Terri Judd: Why I won't forget the man who protected me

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When Gaz O'Donnell's photograph flashed up on the Ministry of Defence's list of fatalities, I had to re-read the obituary countless times before the horror of the words would sink in.

It is a cliché to describe someone as larger than life but I can think of few for whom the compliment was so apt. As a reporter twice embedded with the Army in Helmand, I worked with him in 2007 and 2008.

Gaz had an invincible air about him. Despite the extraordinarily dangerous nature of his work, he laughed off any suggestion that it could take his life, inspiring those around him with his humbling courage. Over a few cold drinks in Helmand, he suggested – quite rightly – that I would do well to embed with his improvised explosive device disposal team, as their work was taking them to every part of the treacherous region.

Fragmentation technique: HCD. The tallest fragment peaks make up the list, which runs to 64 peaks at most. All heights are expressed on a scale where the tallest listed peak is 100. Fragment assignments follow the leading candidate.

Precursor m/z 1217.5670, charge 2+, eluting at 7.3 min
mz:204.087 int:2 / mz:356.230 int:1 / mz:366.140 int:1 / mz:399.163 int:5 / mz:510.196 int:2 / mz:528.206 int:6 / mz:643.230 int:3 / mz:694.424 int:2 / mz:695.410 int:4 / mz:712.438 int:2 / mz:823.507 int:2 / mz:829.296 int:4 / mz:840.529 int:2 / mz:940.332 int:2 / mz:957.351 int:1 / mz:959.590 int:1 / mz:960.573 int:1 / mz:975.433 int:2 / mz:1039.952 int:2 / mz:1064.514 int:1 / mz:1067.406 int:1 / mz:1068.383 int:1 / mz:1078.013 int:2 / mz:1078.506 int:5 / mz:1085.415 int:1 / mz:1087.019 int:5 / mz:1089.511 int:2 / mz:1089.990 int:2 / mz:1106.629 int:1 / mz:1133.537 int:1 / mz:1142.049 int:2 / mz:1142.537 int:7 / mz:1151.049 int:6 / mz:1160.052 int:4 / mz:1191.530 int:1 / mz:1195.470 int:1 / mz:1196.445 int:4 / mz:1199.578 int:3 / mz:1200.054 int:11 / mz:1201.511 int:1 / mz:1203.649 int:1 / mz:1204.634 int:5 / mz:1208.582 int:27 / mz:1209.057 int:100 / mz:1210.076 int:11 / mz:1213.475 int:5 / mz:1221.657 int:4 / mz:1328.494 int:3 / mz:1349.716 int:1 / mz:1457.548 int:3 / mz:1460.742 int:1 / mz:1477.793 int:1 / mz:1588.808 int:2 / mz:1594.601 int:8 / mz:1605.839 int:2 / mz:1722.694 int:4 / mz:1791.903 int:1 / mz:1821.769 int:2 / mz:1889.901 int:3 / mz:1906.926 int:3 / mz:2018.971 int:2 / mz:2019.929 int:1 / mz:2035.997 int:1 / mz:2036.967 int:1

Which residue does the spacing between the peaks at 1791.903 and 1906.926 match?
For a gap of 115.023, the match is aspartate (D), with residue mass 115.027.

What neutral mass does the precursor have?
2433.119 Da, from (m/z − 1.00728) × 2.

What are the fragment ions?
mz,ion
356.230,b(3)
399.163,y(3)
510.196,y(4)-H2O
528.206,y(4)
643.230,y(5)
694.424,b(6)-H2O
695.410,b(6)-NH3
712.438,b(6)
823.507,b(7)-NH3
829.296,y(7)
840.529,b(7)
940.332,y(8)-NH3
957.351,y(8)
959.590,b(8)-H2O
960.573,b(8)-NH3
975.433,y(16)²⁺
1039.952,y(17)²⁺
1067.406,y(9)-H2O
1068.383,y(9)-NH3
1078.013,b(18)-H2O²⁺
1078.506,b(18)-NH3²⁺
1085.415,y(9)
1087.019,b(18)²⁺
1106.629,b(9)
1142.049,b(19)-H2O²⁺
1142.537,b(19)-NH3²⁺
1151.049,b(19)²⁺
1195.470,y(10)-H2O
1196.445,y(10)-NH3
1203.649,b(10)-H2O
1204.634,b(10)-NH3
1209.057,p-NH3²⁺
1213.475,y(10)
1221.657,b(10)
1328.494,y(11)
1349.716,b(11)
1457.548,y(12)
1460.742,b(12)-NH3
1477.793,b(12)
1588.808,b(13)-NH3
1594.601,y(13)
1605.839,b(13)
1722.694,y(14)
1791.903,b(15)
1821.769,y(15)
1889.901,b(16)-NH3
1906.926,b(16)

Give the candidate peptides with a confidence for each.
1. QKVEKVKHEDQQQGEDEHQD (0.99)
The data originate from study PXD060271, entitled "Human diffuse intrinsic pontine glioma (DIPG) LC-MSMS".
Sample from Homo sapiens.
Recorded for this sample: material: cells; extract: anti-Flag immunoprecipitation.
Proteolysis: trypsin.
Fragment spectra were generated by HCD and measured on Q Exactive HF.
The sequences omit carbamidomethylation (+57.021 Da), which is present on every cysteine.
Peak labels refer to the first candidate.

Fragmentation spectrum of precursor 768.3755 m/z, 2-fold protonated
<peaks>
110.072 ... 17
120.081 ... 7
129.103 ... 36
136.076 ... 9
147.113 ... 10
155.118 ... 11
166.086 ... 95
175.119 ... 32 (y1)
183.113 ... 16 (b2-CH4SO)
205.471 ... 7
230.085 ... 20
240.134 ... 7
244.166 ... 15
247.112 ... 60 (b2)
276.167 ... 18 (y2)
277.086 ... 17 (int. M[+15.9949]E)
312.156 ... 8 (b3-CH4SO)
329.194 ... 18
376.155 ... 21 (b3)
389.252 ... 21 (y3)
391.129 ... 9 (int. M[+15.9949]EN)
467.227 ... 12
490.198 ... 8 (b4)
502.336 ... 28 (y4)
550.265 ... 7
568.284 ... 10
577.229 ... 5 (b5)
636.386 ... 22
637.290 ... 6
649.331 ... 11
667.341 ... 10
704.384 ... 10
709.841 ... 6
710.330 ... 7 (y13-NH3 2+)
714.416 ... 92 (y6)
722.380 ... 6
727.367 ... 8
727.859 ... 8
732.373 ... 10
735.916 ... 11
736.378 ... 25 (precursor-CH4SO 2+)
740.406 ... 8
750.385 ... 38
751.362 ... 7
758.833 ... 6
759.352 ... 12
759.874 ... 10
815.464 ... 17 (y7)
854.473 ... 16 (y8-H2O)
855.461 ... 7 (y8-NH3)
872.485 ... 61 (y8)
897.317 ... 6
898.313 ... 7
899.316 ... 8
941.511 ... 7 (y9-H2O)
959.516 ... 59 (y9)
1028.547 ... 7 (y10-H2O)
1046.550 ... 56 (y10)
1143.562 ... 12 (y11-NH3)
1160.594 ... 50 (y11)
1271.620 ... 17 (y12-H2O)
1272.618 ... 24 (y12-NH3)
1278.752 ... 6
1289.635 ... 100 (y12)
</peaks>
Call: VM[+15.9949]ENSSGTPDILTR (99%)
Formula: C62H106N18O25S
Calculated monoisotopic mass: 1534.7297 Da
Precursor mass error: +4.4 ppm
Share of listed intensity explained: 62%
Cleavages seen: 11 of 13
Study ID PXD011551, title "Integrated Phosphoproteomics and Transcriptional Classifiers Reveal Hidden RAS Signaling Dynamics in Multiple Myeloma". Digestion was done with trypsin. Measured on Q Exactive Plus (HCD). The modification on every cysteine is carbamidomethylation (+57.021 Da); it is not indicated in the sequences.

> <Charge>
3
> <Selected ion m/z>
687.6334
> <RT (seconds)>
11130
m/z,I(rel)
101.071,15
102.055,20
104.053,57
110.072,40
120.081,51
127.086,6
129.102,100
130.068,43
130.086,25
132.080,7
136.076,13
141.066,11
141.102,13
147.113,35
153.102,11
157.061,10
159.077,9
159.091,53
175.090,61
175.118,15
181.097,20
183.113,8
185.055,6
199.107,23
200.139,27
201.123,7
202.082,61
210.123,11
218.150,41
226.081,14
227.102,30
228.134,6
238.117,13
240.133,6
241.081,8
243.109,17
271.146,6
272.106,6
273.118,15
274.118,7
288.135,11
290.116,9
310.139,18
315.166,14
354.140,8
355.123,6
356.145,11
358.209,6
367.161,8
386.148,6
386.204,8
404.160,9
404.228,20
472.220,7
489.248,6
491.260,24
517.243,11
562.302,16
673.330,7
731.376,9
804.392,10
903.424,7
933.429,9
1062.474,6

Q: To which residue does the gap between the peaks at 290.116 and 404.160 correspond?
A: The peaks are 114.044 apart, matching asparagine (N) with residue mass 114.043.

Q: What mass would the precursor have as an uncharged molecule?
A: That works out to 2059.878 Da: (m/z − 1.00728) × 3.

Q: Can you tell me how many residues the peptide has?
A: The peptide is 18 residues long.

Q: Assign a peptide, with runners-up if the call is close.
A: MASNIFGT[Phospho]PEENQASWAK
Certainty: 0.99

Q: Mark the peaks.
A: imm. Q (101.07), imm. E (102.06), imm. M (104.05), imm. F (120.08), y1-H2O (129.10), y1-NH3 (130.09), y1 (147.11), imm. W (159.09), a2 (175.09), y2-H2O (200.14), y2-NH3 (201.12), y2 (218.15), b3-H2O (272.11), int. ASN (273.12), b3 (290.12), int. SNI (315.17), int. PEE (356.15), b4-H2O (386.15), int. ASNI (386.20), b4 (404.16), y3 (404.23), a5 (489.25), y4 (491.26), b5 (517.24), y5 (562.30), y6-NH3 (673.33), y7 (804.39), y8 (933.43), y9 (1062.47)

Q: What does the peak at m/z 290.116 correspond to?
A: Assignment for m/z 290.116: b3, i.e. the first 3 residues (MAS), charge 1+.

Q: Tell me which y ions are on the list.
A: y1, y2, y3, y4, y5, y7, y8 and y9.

I joked that I would only do so if he allowed me to stand well back. But, in truth, I would have happily followed, never once questioning that he would triumph once more over the deadly devices.

My sadness is but a drop in the ocean of grief that must have been felt by the family and friends who packed the church for his funeral – some wearing Elvis costumes to the wake in a more than fitting tribute to his unfailing sense of humour. But Major Russell Lewis's words yesterday that "no one who met him ever forgot him" resonated with such truth. And, like so many others, I too wonder if I owe him my life.

But it is not for his bravery that I will remember Gaz, but for his charisma, one-liners, booming laugh, impishly rebellious streak and ability to make an outsider feel welcome.

Yesterday I looked at that photograph again. This time I smiled as I remembered the words of a friend: "He is holding a fag, wearing a non-regulation helmet and grinning. The picture's perfect."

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